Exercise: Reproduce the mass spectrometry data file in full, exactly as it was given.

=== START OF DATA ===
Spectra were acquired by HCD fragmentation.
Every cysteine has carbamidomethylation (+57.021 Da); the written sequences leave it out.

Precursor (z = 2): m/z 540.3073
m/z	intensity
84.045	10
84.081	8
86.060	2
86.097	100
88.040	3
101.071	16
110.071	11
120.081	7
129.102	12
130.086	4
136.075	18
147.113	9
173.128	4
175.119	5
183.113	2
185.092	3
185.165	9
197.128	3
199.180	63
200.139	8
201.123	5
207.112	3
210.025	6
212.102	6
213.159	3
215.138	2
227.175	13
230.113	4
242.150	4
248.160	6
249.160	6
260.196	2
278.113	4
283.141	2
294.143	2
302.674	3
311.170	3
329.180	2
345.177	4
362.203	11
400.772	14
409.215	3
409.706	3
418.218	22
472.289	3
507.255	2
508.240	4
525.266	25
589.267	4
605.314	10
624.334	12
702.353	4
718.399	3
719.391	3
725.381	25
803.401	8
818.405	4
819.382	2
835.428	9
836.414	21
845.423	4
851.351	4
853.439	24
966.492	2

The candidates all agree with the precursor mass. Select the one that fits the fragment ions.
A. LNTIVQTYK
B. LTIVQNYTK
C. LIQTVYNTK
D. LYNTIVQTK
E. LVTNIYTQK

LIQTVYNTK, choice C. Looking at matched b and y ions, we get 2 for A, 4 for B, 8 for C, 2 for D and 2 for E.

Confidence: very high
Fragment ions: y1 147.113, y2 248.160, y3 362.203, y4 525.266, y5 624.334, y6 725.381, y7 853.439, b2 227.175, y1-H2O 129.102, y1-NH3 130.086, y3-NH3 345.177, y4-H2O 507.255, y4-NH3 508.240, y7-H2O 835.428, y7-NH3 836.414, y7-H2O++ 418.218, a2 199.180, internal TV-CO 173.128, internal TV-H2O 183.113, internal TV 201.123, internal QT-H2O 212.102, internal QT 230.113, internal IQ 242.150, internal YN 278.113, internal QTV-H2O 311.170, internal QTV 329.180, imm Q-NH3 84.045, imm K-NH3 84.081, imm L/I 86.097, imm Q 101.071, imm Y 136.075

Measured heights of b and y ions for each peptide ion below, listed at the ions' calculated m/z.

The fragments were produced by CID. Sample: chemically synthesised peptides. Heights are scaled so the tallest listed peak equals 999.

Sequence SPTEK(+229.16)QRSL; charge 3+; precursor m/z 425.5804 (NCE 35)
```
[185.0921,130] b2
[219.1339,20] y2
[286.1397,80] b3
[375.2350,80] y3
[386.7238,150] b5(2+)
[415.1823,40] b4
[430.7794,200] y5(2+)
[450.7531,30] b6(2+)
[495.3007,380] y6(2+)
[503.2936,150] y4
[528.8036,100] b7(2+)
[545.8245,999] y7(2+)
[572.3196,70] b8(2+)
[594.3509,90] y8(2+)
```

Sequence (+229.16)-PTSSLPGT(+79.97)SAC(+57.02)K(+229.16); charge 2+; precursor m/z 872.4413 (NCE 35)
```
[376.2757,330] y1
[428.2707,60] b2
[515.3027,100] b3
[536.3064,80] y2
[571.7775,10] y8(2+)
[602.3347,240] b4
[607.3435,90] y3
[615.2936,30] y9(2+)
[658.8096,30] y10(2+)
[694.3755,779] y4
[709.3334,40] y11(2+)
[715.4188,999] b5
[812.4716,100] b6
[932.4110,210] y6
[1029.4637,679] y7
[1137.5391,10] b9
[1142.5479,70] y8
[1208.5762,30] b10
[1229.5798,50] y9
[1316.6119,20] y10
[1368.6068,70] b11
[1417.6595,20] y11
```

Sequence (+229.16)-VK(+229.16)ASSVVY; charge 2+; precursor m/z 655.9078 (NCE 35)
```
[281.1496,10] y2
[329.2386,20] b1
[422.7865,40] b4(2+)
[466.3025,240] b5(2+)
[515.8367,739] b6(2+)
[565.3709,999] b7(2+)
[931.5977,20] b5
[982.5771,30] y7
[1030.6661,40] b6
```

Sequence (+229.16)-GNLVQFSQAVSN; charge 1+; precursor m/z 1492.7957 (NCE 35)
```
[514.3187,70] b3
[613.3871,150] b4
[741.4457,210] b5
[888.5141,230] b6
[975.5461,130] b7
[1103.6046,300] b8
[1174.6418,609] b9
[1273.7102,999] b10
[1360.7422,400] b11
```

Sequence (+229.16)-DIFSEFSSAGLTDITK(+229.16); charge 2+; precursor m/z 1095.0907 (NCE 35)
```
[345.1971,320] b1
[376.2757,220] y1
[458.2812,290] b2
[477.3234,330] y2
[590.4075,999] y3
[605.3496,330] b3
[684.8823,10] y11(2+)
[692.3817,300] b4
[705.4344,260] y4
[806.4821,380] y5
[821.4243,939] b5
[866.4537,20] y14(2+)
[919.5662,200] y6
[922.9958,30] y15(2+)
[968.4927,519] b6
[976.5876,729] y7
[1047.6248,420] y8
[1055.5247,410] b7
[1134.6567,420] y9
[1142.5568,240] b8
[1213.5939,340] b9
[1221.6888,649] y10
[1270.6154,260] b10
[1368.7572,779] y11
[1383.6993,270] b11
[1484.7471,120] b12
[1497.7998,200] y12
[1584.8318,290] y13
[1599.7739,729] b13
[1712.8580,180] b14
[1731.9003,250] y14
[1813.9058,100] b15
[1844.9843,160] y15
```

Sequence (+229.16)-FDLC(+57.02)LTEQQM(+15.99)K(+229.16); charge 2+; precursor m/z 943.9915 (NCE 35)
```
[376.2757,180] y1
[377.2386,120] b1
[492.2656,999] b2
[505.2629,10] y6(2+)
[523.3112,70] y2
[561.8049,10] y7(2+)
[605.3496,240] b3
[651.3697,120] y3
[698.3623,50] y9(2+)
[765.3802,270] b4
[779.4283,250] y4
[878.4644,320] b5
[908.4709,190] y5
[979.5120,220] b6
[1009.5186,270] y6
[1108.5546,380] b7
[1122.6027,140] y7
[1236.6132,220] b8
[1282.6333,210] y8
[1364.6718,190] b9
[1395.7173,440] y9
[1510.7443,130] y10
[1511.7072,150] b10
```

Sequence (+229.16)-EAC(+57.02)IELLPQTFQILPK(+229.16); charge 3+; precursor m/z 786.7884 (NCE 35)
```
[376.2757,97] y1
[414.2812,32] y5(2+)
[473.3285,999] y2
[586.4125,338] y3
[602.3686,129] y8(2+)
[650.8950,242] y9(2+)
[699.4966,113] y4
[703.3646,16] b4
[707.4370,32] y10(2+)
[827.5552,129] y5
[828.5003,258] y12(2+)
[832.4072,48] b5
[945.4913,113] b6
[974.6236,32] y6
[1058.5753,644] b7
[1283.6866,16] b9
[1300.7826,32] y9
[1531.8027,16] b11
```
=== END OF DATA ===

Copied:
Spectra were acquired by HCD fragmentation.
Every cysteine has carbamidomethylation (+57.021 Da); the written sequences leave it out.

Precursor (z = 2): m/z 540.3073
m/z	intensity
84.045	10
84.081	8
86.060	2
86.097	100
88.040	3
101.071	16
110.071	11
120.081	7
129.102	12
130.086	4
136.075	18
147.113	9
173.128	4
175.119	5
183.113	2
185.092	3
185.165	9
197.128	3
199.180	63
200.139	8
201.123	5
207.112	3
210.025	6
212.102	6
213.159	3
215.138	2
227.175	13
230.113	4
242.150	4
248.160	6
249.160	6
260.196	2
278.113	4
283.141	2
294.143	2
302.674	3
311.170	3
329.180	2
345.177	4
362.203	11
400.772	14
409.215	3
409.706	3
418.218	22
472.289	3
507.255	2
508.240	4
525.266	25
589.267	4
605.314	10
624.334	12
702.353	4
718.399	3
719.391	3
725.381	25
803.401	8
818.405	4
819.382	2
835.428	9
836.414	21
845.423	4
851.351	4
853.439	24
966.492	2

The candidates all agree with the precursor mass. Select the one that fits the fragment ions.
A. LNTIVQTYK
B. LTIVQNYTK
C. LIQTVYNTK
D. LYNTIVQTK
E. LVTNIYTQK

LIQTVYNTK, choice C. Looking at matched b and y ions, we get 2 for A, 4 for B, 8 for C, 2 for D and 2 for E.

Confidence: very high
Fragment ions: y1 147.113, y2 248.160, y3 362.203, y4 525.266, y5 624.334, y6 725.381, y7 853.439, b2 227.175, y1-H2O 129.102, y1-NH3 130.086, y3-NH3 345.177, y4-H2O 507.255, y4-NH3 508.240, y7-H2O 835.428, y7-NH3 836.414, y7-H2O++ 418.218, a2 199.180, internal TV-CO 173.128, internal TV-H2O 183.113, internal TV 201.123, internal QT-H2O 212.102, internal QT 230.113, internal IQ 242.150, internal YN 278.113, internal QTV-H2O 311.170, internal QTV 329.180, imm Q-NH3 84.045, imm K-NH3 84.081, imm L/I 86.097, imm Q 101.071, imm Y 136.075

Measured heights of b and y ions for each peptide ion below, listed at the ions' calculated m/z.

The fragments were produced by CID. Sample: chemically synthesised peptides. Heights are scaled so the tallest listed peak equals 999.

Sequence SPTEK(+229.16)QRSL; charge 3+; precursor m/z 425.5804 (NCE 35)
```
[185.0921,130] b2
[219.1339,20] y2
[286.1397,80] b3
[375.2350,80] y3
[386.7238,150] b5(2+)
[415.1823,40] b4
[430.7794,200] y5(2+)
[450.7531,30] b6(2+)
[495.3007,380] y6(2+)
[503.2936,150] y4
[528.8036,100] b7(2+)
[545.8245,999] y7(2+)
[572.3196,70] b8(2+)
[594.3509,90] y8(2+)
```

Sequence (+229.16)-PTSSLPGT(+79.97)SAC(+57.02)K(+229.16); charge 2+; precursor m/z 872.4413 (NCE 35)
```
[376.2757,330] y1
[428.2707,60] b2
[515.3027,100] b3
[536.3064,80] y2
[571.7775,10] y8(2+)
[602.3347,240] b4
[607.3435,90] y3
[615.2936,30] y9(2+)
[658.8096,30] y10(2+)
[694.3755,779] y4
[709.3334,40] y11(2+)
[715.4188,999] b5
[812.4716,100] b6
[932.4110,210] y6
[1029.4637,679] y7
[1137.5391,10] b9
[1142.5479,70] y8
[1208.5762,30] b10
[1229.5798,50] y9
[1316.6119,20] y10
[1368.6068,70] b11
[1417.6595,20] y11
```

Sequence (+229.16)-VK(+229.16)ASSVVY; charge 2+; precursor m/z 655.9078 (NCE 35)
```
[281.1496,10] y2
[329.2386,20] b1
[422.7865,40] b4(2+)
[466.3025,240] b5(2+)
[515.8367,739] b6(2+)
[565.3709,999] b7(2+)
[931.5977,20] b5
[982.5771,30] y7
[1030.6661,40] b6
```

Sequence (+229.16)-GNLVQFSQAVSN; charge 1+; precursor m/z 1492.7957 (NCE 35)
```
[514.3187,70] b3
[613.3871,150] b4
[741.4457,210] b5
[888.5141,230] b6
[975.5461,130] b7
[1103.6046,300] b8
[1174.6418,609] b9
[1273.7102,999] b10
[1360.7422,400] b11
```

Sequence (+229.16)-DIFSEFSSAGLTDITK(+229.16); charge 2+; precursor m/z 1095.0907 (NCE 35)
```
[345.1971,320] b1
[376.2757,220] y1
[458.2812,290] b2
[477.3234,330] y2
[590.4075,999] y3
[605.3496,330] b3
[684.8823,10] y11(2+)
[692.3817,300] b4
[705.4344,260] y4
[806.4821,380] y5
[821.4243,939] b5
[866.4537,20] y14(2+)
[919.5662,200] y6
[922.9958,30] y15(2+)
[968.4927,519] b6
[976.5876,729] y7
[1047.6248,420] y8
[1055.5247,410] b7
[1134.6567,420] y9
[1142.5568,240] b8
[1213.5939,340] b9
[1221.6888,649] y10
[1270.6154,260] b10
[1368.7572,779] y11
[1383.6993,270] b11
[1484.7471,120] b12
[1497.7998,200] y12
[1584.8318,290] y13
[1599.7739,729] b13
[1712.8580,180] b14
[1731.9003,250] y14
[1813.9058,100] b15
[1844.9843,160] y15
```

Sequence (+229.16)-FDLC(+57.02)LTEQQM(+15.99)K(+229.16); charge 2+; precursor m/z 943.9915 (NCE 35)
```
[376.2757,180] y1
[377.2386,120] b1
[492.2656,999] b2
[505.2629,10] y6(2+)
[523.3112,70] y2
[561.8049,10] y7(2+)
[605.3496,240] b3
[651.3697,120] y3
[698.3623,50] y9(2+)
[765.3802,270] b4
[779.4283,250] y4
[878.4644,320] b5
[908.4709,190] y5
[979.5120,220] b6
[1009.5186,270] y6
[1108.5546,380] b7
[1122.6027,140] y7
[1236.6132,220] b8
[1282.6333,210] y8
[1364.6718,190] b9
[1395.7173,440] y9
[1510.7443,130] y10
[1511.7072,150] b10
```

Sequence (+229.16)-EAC(+57.02)IELLPQTFQILPK(+229.16); charge 3+; precursor m/z 786.7884 (NCE 35)
```
[376.2757,97] y1
[414.2812,32] y5(2+)
[473.3285,999] y2
[586.4125,338] y3
[602.3686,129] y8(2+)
[650.8950,242] y9(2+)
[699.4966,113] y4
[703.3646,16] b4
[707.4370,32] y10(2+)
[827.5552,129] y5
[828.5003,258] y12(2+)
[832.4072,48] b5
[945.4913,113] b6
[974.6236,32] y6
[1058.5753,644] b7
[1283.6866,16] b9
[1300.7826,32] y9
[1531.8027,16] b11
```